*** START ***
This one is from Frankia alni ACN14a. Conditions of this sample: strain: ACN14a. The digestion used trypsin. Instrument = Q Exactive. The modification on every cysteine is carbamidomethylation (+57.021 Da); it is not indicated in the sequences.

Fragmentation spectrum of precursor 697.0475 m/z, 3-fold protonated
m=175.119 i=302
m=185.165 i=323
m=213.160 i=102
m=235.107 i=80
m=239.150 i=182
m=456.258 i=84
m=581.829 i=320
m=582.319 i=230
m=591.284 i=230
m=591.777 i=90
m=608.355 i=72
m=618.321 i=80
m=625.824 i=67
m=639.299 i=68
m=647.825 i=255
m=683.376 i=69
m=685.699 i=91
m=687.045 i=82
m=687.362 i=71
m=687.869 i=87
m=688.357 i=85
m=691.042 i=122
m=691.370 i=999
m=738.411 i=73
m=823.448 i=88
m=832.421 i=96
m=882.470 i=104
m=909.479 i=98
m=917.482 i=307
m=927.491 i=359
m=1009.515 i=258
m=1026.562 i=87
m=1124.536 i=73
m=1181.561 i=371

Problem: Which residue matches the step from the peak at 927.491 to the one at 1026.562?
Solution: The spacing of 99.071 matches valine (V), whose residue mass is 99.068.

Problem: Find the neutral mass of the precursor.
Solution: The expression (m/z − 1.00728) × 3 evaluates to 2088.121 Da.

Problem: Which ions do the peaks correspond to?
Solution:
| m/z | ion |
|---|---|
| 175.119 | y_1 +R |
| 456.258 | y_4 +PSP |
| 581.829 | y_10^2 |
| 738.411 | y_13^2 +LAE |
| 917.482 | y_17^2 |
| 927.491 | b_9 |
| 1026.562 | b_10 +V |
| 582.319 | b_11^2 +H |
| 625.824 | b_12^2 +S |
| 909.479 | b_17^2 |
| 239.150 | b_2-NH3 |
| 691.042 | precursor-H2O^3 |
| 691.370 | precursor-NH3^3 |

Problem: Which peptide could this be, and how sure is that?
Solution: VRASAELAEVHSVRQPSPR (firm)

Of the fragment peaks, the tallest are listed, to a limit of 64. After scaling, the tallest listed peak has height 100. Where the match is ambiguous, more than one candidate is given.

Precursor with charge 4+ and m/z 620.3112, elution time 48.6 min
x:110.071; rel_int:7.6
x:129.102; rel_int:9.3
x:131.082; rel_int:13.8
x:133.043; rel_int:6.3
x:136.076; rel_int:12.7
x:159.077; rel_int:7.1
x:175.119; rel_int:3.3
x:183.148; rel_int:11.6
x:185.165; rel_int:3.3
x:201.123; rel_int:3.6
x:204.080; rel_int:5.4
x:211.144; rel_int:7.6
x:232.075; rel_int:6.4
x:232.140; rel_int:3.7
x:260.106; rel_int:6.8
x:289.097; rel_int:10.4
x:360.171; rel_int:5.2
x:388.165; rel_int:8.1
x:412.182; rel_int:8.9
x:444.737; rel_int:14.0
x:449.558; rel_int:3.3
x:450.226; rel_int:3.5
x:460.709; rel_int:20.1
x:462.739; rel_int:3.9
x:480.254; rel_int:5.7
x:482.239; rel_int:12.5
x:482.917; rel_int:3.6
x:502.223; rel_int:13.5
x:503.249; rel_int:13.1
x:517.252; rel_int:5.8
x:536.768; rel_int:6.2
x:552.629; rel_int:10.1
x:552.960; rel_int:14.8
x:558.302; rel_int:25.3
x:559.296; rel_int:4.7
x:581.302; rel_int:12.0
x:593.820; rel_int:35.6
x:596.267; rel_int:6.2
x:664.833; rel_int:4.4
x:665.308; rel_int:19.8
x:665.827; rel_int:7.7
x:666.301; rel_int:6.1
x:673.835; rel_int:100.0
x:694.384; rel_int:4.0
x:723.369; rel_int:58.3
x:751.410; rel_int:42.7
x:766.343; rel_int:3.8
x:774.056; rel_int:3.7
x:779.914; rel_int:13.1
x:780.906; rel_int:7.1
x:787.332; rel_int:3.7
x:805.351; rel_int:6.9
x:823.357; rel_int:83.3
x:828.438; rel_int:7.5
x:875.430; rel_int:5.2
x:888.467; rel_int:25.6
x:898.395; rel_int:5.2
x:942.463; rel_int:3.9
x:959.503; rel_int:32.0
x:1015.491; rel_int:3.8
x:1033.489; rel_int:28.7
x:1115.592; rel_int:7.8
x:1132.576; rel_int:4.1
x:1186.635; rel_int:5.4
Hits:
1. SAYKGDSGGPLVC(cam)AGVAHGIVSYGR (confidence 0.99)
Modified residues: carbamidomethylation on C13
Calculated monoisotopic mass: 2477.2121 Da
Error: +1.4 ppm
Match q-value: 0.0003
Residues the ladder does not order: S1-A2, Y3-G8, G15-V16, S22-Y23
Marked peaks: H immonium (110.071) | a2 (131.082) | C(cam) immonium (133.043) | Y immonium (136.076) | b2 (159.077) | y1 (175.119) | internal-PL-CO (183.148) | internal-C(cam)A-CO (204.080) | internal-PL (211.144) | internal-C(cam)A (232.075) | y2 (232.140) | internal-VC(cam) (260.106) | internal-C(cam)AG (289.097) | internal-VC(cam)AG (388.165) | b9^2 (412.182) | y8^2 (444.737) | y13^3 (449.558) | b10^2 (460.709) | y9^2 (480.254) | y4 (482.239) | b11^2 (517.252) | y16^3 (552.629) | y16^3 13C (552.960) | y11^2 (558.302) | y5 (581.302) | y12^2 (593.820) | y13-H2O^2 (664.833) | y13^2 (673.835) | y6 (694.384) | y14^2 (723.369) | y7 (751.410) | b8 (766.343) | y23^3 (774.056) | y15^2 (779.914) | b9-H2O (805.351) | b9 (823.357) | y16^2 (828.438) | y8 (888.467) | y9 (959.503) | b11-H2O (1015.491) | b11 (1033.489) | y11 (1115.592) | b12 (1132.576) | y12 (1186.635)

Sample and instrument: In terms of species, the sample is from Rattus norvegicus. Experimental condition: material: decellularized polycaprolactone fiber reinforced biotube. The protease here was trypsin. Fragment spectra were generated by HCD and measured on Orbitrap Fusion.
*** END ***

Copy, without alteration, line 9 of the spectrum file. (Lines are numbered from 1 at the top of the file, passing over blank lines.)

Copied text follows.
m=581.829 i=320